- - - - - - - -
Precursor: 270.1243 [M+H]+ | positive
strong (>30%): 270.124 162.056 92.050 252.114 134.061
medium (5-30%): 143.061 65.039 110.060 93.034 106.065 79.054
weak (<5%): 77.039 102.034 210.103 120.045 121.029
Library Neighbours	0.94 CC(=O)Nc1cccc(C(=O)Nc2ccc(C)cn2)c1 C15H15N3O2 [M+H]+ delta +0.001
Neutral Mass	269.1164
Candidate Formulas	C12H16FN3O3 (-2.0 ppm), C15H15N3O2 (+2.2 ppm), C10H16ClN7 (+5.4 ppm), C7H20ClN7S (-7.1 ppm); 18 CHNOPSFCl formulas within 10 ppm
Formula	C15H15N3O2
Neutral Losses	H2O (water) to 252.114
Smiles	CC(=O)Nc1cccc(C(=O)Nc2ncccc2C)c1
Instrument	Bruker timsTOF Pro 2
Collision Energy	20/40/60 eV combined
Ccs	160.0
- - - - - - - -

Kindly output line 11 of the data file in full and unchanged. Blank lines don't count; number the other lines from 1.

Instrument	Bruker timsTOF Pro 2